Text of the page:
I guess it was inevitable: 3D printing has met up with drones in a 3D-printed UAV (unmanned aerial vehicle). University of Sheffield engineers printed the prototype drone in 24 hours from ABS plastic using Fused Deposition Modeling.
Engineers at the University of Sheffield Advanced Manufacturing Research Centre (AMRC) designed, built, and successfully tested the UAV as a radio-controlled, slope soaring glider. The small wingspan, fixed-wing craft was created on a Stratasys Fortus 900mc FDM printer, according to an article on the AMRC website. The parts snap together and the total drone weighs less than 2 kg (2.2 lb), with a wingspan of 1.5m (4.9 ft).
The AMRC's Design & Prorotyping Group engineers chose FDM over SLA (steolithography) and SLS (selective laser sintering) because of its lower initial investment, lower material cost, and simpler process when printing relatively large components like the drone's airframe. The idea is to enable 3D printing of unmanned, disposable aircraft that could be sent on one-way missions for reconnaissance, search and rescue, or delivery.
Computational fluid dynamics were used to optimize the chosen design for both aerodynamics and manufacturing using FDM. The resulting UAV consists of only nine relatively large, thin-walled parts, which also speeds manufacturing time.
(Source: University of Sheffield AMRC)
Earlier versions of the prototype drone required large amounts of support material around its components to prevent their structures from deforming during the build process. But this extra material can increase build time by a lot -- up to an order of magnitude -- because of the need to change print heads after each shift between build and support structures, for every print layer. It also adds considerably to material costs, and reducing costs was a major aim of the project.
The team got around the deformation and support structure problem by optimizing the design for 3D printing. Before, the design would have required 120 hours, not 24, to manufacture. Narrowing options with CAD modeling led to the drone's blended-wing-body design, which improved aerodynamics while also eliminating support material by allowing all of the craft's geometry to remain below critical angles.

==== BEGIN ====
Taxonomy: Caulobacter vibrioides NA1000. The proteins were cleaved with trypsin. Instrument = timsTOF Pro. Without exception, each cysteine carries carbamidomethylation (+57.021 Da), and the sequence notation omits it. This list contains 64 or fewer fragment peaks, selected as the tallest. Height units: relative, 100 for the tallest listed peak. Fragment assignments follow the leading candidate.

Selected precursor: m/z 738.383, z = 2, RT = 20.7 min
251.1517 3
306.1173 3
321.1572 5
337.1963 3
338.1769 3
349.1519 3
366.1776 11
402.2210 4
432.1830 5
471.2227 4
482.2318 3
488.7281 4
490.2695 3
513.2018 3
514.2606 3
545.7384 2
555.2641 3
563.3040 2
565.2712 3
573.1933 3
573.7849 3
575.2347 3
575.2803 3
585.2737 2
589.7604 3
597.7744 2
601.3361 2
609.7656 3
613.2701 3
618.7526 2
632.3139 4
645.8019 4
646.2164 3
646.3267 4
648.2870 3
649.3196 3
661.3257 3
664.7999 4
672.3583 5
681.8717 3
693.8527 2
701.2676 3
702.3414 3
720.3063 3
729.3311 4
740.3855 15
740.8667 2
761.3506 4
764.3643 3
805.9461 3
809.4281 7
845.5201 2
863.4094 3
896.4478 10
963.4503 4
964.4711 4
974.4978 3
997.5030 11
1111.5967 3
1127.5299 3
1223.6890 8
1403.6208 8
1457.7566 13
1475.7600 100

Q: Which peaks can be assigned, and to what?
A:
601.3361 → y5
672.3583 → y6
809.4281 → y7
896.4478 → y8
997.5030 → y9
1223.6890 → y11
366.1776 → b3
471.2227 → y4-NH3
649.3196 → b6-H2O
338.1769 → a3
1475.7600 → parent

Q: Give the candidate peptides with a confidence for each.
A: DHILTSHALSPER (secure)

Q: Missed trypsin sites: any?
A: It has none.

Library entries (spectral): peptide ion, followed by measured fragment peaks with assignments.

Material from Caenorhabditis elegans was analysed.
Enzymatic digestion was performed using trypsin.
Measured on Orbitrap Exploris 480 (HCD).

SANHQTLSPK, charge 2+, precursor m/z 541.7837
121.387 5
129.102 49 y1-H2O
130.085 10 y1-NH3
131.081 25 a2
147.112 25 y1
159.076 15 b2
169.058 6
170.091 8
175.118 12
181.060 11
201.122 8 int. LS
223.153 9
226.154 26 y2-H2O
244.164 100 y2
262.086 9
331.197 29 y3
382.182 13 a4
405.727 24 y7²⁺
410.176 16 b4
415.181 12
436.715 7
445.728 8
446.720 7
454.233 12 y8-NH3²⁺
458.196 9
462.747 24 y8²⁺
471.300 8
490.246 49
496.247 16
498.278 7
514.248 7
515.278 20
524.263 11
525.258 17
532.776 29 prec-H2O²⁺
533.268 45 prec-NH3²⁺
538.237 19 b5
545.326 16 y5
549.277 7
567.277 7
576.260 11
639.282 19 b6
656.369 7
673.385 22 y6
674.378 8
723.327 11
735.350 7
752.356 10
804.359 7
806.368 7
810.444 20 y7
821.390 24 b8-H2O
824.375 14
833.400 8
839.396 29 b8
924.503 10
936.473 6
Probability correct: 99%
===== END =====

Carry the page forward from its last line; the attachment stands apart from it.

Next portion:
Computational fluid dynamics were used to optimize the chosen design for both aerodynamics and manufacturing using FDM, and to assess characteristics like lift, drag, and pitch over a range of angles of incidence. The resulting UAV consists of only nine relatively large, thin-walled parts, which also speeds manufacturing time. These components are two each of wings, elevons, spars, and wing end fences, plus a central spine. The flight test showed that the craft has good stability and an efficient wing design, indicated by low aerodynamic noise at speed.
The engineers are now considering whether nylon as a 3D printing material is feasible, according to a press release. That would increase the UAV's strength by 60% without also increasing its weight. The team plans to add guidance to the UAV via cameras or GPS, which would be controlled by an operator equipped with first person-view goggles, said project leader Garth Nicholson, senior design engineer at the AMRC, in the article. GPS could also be used for autonomous flight. An electric twin ducted fan propulsion system is being built for inclusion in the central spine of the drone. Other ducted fan designs are also being considered, as are control by surface morphing technology and onboard data logging of flight parameters.